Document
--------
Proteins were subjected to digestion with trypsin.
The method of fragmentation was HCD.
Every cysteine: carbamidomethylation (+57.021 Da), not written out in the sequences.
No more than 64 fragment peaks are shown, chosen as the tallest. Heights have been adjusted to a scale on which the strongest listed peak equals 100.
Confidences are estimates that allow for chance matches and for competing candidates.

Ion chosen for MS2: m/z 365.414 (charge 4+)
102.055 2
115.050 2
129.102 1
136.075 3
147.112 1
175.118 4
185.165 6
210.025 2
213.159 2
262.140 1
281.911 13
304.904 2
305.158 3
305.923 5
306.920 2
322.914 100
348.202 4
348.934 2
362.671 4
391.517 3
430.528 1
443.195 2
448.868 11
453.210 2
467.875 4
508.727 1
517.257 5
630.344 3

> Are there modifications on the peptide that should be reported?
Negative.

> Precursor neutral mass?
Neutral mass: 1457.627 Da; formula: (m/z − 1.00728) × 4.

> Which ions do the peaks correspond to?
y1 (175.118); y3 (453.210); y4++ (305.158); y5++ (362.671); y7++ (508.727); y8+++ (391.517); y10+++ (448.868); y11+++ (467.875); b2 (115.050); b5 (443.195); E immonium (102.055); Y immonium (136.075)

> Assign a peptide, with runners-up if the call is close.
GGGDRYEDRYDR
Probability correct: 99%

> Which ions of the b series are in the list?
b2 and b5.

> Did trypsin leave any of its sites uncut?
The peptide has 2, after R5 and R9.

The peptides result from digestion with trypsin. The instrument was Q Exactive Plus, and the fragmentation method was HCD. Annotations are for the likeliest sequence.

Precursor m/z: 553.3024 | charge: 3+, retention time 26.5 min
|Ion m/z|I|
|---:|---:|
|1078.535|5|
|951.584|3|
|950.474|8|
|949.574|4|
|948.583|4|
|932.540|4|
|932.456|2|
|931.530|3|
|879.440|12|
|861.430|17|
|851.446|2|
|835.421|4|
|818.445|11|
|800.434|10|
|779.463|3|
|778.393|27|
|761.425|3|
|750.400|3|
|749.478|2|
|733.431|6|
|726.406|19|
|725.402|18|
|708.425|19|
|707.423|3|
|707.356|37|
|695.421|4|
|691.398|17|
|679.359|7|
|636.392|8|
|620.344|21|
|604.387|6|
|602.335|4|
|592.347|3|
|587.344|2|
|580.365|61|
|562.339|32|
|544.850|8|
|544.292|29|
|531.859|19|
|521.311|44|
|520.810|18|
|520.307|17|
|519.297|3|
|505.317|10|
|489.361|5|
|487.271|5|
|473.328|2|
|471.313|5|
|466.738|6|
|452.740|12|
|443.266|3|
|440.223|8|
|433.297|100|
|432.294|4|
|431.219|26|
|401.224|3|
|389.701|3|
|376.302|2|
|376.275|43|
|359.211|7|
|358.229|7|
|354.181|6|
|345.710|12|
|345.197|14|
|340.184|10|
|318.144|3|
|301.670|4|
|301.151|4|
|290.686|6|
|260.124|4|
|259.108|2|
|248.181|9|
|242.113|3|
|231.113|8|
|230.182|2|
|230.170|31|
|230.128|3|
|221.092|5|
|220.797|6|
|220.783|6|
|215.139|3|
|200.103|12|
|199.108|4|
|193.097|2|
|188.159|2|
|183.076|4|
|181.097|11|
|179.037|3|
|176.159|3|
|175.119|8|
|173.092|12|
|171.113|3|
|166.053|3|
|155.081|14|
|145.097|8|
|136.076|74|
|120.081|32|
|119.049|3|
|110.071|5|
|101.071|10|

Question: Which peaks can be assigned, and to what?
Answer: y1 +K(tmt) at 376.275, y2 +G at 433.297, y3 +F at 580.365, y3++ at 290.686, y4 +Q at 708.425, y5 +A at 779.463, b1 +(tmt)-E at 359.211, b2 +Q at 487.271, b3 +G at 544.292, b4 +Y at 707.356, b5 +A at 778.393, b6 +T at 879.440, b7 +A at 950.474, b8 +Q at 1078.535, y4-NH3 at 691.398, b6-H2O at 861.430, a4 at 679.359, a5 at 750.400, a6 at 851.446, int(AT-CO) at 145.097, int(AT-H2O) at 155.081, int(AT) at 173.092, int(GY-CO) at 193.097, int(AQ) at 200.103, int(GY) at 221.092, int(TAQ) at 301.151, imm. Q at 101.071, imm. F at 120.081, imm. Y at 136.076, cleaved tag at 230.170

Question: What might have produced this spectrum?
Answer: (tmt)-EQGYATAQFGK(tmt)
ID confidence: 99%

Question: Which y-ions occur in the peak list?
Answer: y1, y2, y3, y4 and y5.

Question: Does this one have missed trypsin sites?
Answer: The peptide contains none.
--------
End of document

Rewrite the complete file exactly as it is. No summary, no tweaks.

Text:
Proteins were subjected to digestion with trypsin.
The method of fragmentation was HCD.
Every cysteine: carbamidomethylation (+57.021 Da), not written out in the sequences.
No more than 64 fragment peaks are shown, chosen as the tallest. Heights have been adjusted to a scale on which the strongest listed peak equals 100.
Confidences are estimates that allow for chance matches and for competing candidates.

Ion chosen for MS2: m/z 365.414 (charge 4+)
102.055 2
115.050 2
129.102 1
136.075 3
147.112 1
175.118 4
185.165 6
210.025 2
213.159 2
262.140 1
281.911 13
304.904 2
305.158 3
305.923 5
306.920 2
322.914 100
348.202 4
348.934 2
362.671 4
391.517 3
430.528 1
443.195 2
448.868 11
453.210 2
467.875 4
508.727 1
517.257 5
630.344 3

> Are there modifications on the peptide that should be reported?
Negative.

> Precursor neutral mass?
Neutral mass: 1457.627 Da; formula: (m/z − 1.00728) × 4.

> Which ions do the peaks correspond to?
y1 (175.118); y3 (453.210); y4++ (305.158); y5++ (362.671); y7++ (508.727); y8+++ (391.517); y10+++ (448.868); y11+++ (467.875); b2 (115.050); b5 (443.195); E immonium (102.055); Y immonium (136.075)

> Assign a peptide, with runners-up if the call is close.
GGGDRYEDRYDR
Probability correct: 99%

> Which ions of the b series are in the list?
b2 and b5.

> Did trypsin leave any of its sites uncut?
The peptide has 2, after R5 and R9.

The peptides result from digestion with trypsin. The instrument was Q Exactive Plus, and the fragmentation method was HCD. Annotations are for the likeliest sequence.

Precursor m/z: 553.3024 | charge: 3+, retention time 26.5 min
|Ion m/z|I|
|---:|---:|
|1078.535|5|
|951.584|3|
|950.474|8|
|949.574|4|
|948.583|4|
|932.540|4|
|932.456|2|
|931.530|3|
|879.440|12|
|861.430|17|
|851.446|2|
|835.421|4|
|818.445|11|
|800.434|10|
|779.463|3|
|778.393|27|
|761.425|3|
|750.400|3|
|749.478|2|
|733.431|6|
|726.406|19|
|725.402|18|
|708.425|19|
|707.423|3|
|707.356|37|
|695.421|4|
|691.398|17|
|679.359|7|
|636.392|8|
|620.344|21|
|604.387|6|
|602.335|4|
|592.347|3|
|587.344|2|
|580.365|61|
|562.339|32|
|544.850|8|
|544.292|29|
|531.859|19|
|521.311|44|
|520.810|18|
|520.307|17|
|519.297|3|
|505.317|10|
|489.361|5|
|487.271|5|
|473.328|2|
|471.313|5|
|466.738|6|
|452.740|12|
|443.266|3|
|440.223|8|
|433.297|100|
|432.294|4|
|431.219|26|
|401.224|3|
|389.701|3|
|376.302|2|
|376.275|43|
|359.211|7|
|358.229|7|
|354.181|6|
|345.710|12|
|345.197|14|
|340.184|10|
|318.144|3|
|301.670|4|
|301.151|4|
|290.686|6|
|260.124|4|
|259.108|2|
|248.181|9|
|242.113|3|
|231.113|8|
|230.182|2|
|230.170|31|
|230.128|3|
|221.092|5|
|220.797|6|
|220.783|6|
|215.139|3|
|200.103|12|
|199.108|4|
|193.097|2|
|188.159|2|
|183.076|4|
|181.097|11|
|179.037|3|
|176.159|3|
|175.119|8|
|173.092|12|
|171.113|3|
|166.053|3|
|155.081|14|
|145.097|8|
|136.076|74|
|120.081|32|
|119.049|3|
|110.071|5|
|101.071|10|

Question: Which peaks can be assigned, and to what?
Answer: y1 +K(tmt) at 376.275, y2 +G at 433.297, y3 +F at 580.365, y3++ at 290.686, y4 +Q at 708.425, y5 +A at 779.463, b1 +(tmt)-E at 359.211, b2 +Q at 487.271, b3 +G at 544.292, b4 +Y at 707.356, b5 +A at 778.393, b6 +T at 879.440, b7 +A at 950.474, b8 +Q at 1078.535, y4-NH3 at 691.398, b6-H2O at 861.430, a4 at 679.359, a5 at 750.400, a6 at 851.446, int(AT-CO) at 145.097, int(AT-H2O) at 155.081, int(AT) at 173.092, int(GY-CO) at 193.097, int(AQ) at 200.103, int(GY) at 221.092, int(TAQ) at 301.151, imm. Q at 101.071, imm. F at 120.081, imm. Y at 136.076, cleaved tag at 230.170

Question: What might have produced this spectrum?
Answer: (tmt)-EQGYATAQFGK(tmt)
ID confidence: 99%

Question: Which y-ions occur in the peak list?
Answer: y1, y2, y3, y4 and y5.

Question: Does this one have missed trypsin sites?
Answer: The peptide contains none.